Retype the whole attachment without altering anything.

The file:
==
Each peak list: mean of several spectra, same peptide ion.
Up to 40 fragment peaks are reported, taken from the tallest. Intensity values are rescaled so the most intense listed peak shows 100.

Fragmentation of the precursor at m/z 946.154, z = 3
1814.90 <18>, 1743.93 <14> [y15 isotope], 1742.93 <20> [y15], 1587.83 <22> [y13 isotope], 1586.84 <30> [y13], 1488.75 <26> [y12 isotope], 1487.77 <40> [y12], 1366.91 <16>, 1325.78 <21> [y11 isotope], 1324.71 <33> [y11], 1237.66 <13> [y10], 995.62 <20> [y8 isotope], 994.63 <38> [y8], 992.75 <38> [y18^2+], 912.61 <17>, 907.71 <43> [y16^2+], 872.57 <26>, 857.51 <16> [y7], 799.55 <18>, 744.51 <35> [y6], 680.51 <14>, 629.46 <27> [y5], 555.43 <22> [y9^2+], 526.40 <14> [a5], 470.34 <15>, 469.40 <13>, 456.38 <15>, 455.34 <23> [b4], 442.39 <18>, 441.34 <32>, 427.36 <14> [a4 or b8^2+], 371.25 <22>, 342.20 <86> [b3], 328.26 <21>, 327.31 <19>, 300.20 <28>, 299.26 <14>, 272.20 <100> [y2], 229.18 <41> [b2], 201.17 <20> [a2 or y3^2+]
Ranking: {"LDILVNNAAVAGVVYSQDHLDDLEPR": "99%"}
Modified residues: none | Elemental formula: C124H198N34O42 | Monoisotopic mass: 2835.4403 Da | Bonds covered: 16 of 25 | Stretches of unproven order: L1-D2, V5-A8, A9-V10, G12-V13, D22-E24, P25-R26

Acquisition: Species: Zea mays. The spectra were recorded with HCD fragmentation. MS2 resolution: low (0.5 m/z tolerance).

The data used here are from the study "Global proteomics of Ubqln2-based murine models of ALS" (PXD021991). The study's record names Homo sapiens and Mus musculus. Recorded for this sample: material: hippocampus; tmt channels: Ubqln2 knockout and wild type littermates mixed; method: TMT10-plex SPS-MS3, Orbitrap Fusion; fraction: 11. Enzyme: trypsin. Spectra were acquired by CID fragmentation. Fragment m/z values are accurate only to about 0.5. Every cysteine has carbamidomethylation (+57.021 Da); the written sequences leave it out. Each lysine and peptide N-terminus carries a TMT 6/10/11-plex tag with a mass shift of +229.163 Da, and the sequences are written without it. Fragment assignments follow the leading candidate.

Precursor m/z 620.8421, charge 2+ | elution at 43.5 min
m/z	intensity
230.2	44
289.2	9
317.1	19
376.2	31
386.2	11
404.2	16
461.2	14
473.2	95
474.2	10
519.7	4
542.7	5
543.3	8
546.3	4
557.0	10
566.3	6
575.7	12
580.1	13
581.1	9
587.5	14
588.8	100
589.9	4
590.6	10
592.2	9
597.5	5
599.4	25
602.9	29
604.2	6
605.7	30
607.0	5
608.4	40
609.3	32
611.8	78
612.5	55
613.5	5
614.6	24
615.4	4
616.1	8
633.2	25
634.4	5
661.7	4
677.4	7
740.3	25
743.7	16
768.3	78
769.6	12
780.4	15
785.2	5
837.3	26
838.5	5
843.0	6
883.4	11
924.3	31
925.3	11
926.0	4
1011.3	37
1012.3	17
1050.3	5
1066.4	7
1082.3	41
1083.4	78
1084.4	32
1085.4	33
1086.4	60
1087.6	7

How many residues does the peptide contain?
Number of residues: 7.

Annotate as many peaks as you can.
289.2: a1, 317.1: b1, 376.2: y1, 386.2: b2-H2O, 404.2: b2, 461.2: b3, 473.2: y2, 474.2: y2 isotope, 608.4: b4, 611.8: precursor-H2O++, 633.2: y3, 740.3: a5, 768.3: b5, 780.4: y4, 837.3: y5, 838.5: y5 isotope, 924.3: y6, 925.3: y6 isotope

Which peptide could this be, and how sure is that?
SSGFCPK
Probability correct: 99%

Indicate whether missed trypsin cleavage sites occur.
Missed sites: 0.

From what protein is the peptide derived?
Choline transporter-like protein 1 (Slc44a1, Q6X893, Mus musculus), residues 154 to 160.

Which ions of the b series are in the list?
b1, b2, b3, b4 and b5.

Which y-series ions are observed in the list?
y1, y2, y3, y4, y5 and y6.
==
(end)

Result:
Each peak list: mean of several spectra, same peptide ion.
Up to 40 fragment peaks are reported, taken from the tallest. Intensity values are rescaled so the most intense listed peak shows 100.

Fragmentation of the precursor at m/z 946.154, z = 3
1814.90 <18>, 1743.93 <14> [y15 isotope], 1742.93 <20> [y15], 1587.83 <22> [y13 isotope], 1586.84 <30> [y13], 1488.75 <26> [y12 isotope], 1487.77 <40> [y12], 1366.91 <16>, 1325.78 <21> [y11 isotope], 1324.71 <33> [y11], 1237.66 <13> [y10], 995.62 <20> [y8 isotope], 994.63 <38> [y8], 992.75 <38> [y18^2+], 912.61 <17>, 907.71 <43> [y16^2+], 872.57 <26>, 857.51 <16> [y7], 799.55 <18>, 744.51 <35> [y6], 680.51 <14>, 629.46 <27> [y5], 555.43 <22> [y9^2+], 526.40 <14> [a5], 470.34 <15>, 469.40 <13>, 456.38 <15>, 455.34 <23> [b4], 442.39 <18>, 441.34 <32>, 427.36 <14> [a4 or b8^2+], 371.25 <22>, 342.20 <86> [b3], 328.26 <21>, 327.31 <19>, 300.20 <28>, 299.26 <14>, 272.20 <100> [y2], 229.18 <41> [b2], 201.17 <20> [a2 or y3^2+]
Ranking: {"LDILVNNAAVAGVVYSQDHLDDLEPR": "99%"}
Modified residues: none | Elemental formula: C124H198N34O42 | Monoisotopic mass: 2835.4403 Da | Bonds covered: 16 of 25 | Stretches of unproven order: L1-D2, V5-A8, A9-V10, G12-V13, D22-E24, P25-R26

Acquisition: Species: Zea mays. The spectra were recorded with HCD fragmentation. MS2 resolution: low (0.5 m/z tolerance).

The data used here are from the study "Global proteomics of Ubqln2-based murine models of ALS" (PXD021991). The study's record names Homo sapiens and Mus musculus. Recorded for this sample: material: hippocampus; tmt channels: Ubqln2 knockout and wild type littermates mixed; method: TMT10-plex SPS-MS3, Orbitrap Fusion; fraction: 11. Enzyme: trypsin. Spectra were acquired by CID fragmentation. Fragment m/z values are accurate only to about 0.5. Every cysteine has carbamidomethylation (+57.021 Da); the written sequences leave it out. Each lysine and peptide N-terminus carries a TMT 6/10/11-plex tag with a mass shift of +229.163 Da, and the sequences are written without it. Fragment assignments follow the leading candidate.

Precursor m/z 620.8421, charge 2+ | elution at 43.5 min
m/z	intensity
230.2	44
289.2	9
317.1	19
376.2	31
386.2	11
404.2	16
461.2	14
473.2	95
474.2	10
519.7	4
542.7	5
543.3	8
546.3	4
557.0	10
566.3	6
575.7	12
580.1	13
581.1	9
587.5	14
588.8	100
589.9	4
590.6	10
592.2	9
597.5	5
599.4	25
602.9	29
604.2	6
605.7	30
607.0	5
608.4	40
609.3	32
611.8	78
612.5	55
613.5	5
614.6	24
615.4	4
616.1	8
633.2	25
634.4	5
661.7	4
677.4	7
740.3	25
743.7	16
768.3	78
769.6	12
780.4	15
785.2	5
837.3	26
838.5	5
843.0	6
883.4	11
924.3	31
925.3	11
926.0	4
1011.3	37
1012.3	17
1050.3	5
1066.4	7
1082.3	41
1083.4	78
1084.4	32
1085.4	33
1086.4	60
1087.6	7

How many residues does the peptide contain?
Number of residues: 7.

Annotate as many peaks as you can.
289.2: a1, 317.1: b1, 376.2: y1, 386.2: b2-H2O, 404.2: b2, 461.2: b3, 473.2: y2, 474.2: y2 isotope, 608.4: b4, 611.8: precursor-H2O++, 633.2: y3, 740.3: a5, 768.3: b5, 780.4: y4, 837.3: y5, 838.5: y5 isotope, 924.3: y6, 925.3: y6 isotope

Which peptide could this be, and how sure is that?
SSGFCPK
Probability correct: 99%

Indicate whether missed trypsin cleavage sites occur.
Missed sites: 0.

From what protein is the peptide derived?
Choline transporter-like protein 1 (Slc44a1, Q6X893, Mus musculus), residues 154 to 160.

Which ions of the b series are in the list?
b1, b2, b3, b4 and b5.

Which y-series ions are observed in the list?
y1, y2, y3, y4, y5 and y6.